Chapter 1 – Left Behind
There was confusion all around, people screaming, crashes and thumps as tables, chairs and bodies went flying. Figures hurtled past to left and right, trying to dodge the flashes of spells that lit the air like deadly fireworks. Loud pops and cracks of apparition signalled the departure of many of the guests, but others remained to fight or to find their loved ones before escaping.
Fleur Weasley, tiara askew, long white dress stained with the food from an upturned table, fired curse after curse at a hooded figure bearing down on her. Behind her, her new husband was locked in a fierce fight with another. Frightened and confused wedding guests stumbled around them, shouting names of their partners or children, colliding with each other and the wreckage.
There was another crash and an inarticulate bellow; several Stunning spells bounced off the hulking figure of Rubeus Hagrid. Fleur tripped on her train and fell, her cumbersome dress making it impossible to regain her feet. She heard her mother's voice crying her name, and saw her clutching at Gabrielle. 'Maman! Get Gabrielle out! Go, go!' she screamed. She had last glimpse of her mother and sister's frozen, horrified faces, before Madame Delacour obeyed her eldest child and Disapparated with the younger girl.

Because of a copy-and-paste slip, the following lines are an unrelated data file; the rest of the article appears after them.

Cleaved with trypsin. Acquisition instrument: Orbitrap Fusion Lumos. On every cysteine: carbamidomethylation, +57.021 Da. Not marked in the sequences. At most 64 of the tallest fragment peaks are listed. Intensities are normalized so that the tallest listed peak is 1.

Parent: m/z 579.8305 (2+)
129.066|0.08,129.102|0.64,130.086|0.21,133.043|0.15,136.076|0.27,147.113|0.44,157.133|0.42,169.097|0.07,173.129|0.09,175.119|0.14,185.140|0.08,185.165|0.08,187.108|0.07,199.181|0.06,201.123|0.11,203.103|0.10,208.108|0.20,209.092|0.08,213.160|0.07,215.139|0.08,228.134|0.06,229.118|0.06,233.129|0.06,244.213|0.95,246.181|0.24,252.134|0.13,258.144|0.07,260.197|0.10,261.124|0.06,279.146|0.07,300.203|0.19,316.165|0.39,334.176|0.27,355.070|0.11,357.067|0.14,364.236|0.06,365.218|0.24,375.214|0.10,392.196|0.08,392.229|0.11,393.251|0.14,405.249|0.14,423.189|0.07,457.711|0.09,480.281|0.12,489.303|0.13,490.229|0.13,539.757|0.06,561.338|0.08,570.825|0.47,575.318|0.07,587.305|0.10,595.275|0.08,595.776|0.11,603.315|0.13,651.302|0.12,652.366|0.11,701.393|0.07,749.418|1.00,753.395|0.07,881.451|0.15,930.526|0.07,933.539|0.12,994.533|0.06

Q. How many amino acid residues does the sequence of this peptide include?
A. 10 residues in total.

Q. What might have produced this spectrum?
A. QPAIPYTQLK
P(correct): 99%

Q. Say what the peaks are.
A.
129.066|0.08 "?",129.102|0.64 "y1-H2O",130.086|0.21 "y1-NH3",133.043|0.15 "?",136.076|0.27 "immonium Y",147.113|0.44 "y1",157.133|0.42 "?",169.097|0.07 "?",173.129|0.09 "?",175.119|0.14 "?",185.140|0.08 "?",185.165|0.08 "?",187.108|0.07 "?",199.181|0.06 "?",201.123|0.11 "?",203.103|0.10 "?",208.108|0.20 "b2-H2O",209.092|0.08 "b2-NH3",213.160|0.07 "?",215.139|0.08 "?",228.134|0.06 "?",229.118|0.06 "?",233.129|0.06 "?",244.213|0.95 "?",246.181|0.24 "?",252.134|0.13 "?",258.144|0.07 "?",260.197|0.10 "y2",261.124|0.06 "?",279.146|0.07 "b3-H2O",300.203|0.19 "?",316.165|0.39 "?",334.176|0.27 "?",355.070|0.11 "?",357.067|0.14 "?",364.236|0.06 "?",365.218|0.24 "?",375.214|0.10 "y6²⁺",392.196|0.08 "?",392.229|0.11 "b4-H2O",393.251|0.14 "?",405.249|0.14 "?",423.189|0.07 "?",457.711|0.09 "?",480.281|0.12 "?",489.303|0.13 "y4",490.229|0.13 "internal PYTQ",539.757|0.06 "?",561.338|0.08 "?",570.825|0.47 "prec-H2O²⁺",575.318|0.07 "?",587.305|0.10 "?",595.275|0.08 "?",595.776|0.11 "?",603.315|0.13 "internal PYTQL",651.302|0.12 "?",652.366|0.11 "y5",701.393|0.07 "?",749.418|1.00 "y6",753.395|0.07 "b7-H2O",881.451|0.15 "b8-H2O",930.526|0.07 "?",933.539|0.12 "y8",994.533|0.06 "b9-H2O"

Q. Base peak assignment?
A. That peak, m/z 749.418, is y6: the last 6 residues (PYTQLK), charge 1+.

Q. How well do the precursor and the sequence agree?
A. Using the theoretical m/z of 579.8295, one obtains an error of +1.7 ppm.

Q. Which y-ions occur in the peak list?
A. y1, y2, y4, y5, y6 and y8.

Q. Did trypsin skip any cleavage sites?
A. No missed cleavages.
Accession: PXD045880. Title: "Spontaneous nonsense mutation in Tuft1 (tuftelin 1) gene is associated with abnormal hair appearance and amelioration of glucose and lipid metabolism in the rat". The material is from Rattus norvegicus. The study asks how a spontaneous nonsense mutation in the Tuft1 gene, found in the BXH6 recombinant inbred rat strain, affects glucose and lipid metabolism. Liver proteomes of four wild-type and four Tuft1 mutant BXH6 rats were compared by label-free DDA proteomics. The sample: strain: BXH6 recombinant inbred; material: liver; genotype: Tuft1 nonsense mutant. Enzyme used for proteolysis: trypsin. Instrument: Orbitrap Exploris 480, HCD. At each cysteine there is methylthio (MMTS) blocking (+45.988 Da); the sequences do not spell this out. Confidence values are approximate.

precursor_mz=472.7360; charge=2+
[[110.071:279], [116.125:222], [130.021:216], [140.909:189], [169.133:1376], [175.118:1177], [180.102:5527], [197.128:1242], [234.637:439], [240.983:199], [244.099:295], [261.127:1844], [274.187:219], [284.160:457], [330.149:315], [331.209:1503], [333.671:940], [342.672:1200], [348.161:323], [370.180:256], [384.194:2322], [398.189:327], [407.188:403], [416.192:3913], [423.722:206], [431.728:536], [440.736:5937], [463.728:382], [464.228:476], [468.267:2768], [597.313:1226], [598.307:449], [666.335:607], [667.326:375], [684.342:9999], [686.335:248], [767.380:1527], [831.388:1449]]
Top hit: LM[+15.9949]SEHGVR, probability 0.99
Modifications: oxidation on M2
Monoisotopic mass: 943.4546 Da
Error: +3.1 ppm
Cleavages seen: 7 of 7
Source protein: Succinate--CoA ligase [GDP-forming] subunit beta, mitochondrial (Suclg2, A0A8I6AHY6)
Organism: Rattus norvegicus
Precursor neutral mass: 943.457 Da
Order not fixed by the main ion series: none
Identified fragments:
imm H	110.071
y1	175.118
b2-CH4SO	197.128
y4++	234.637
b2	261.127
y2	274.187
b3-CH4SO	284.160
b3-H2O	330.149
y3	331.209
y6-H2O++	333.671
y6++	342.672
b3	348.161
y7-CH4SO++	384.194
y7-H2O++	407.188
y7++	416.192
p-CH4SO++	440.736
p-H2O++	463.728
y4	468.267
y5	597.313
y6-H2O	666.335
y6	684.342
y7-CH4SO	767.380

A strange, magnified voice echoed around the tent, over the sound of the remaining fights. 'This is the Ministry of Magic. Desist from all resistance immediately. Any witch or wizard who continues to fight our legitimate enforcers will be arrested.' There was a pause, broken by a thump as someone – it was impossible to tell whom – got caught by a Trip jinx.
'We are searching for undesirable persons, wanted in connection with serious crimes. We have reason to believe these persons may have been present at this celebration. Our enforcers need to locate these undesirables and you will assist them in their enquiries. If you do not resist, you will not be harmed. Those with nothing to hide have nothing to fear.'
Silence followed this announcement. Everyone knew what 'undesirable' the enforcers were looking for. But where was he?
Another voice spoke up, from the other side of the tent. 'My name is Arthur Weasley. I work for the Ministry. We will of course co-operate with any Ministry officials and welcome the reassurance that we will not be harmed.' Mr Weasley appeared in the centre of the tent, near to the first speaker.
The leader of the intruders spoke again, as his men moved swiftly around the tent, casting spells. A sudden very bright light flooded the tent, causing all present to flinch and blink. 'It seems Weasley here has seen sense. Those who remain would do well to follow his example. An anti-Apparation charm has been placed over the area and I can assure you my men will search the area most carefully. I advise everyone present to come forwards now or risk being charged with evading questioning.'
Gradually, the remaining wedding guests disentangled themselves from the wreckage of the wedding feast and moved towards Mr Weasley. Mrs Weasley rounded up her children, all the time wringing her hands and casting quick looks over her shoulder. Bill helped Fleur to her feet and she ruefully looked down at her wedding dress before joining the group of stragglers. Hagrid loomed over them all. Everyone was jittery and anxious, afraid to speak, but all united by a single silent worry.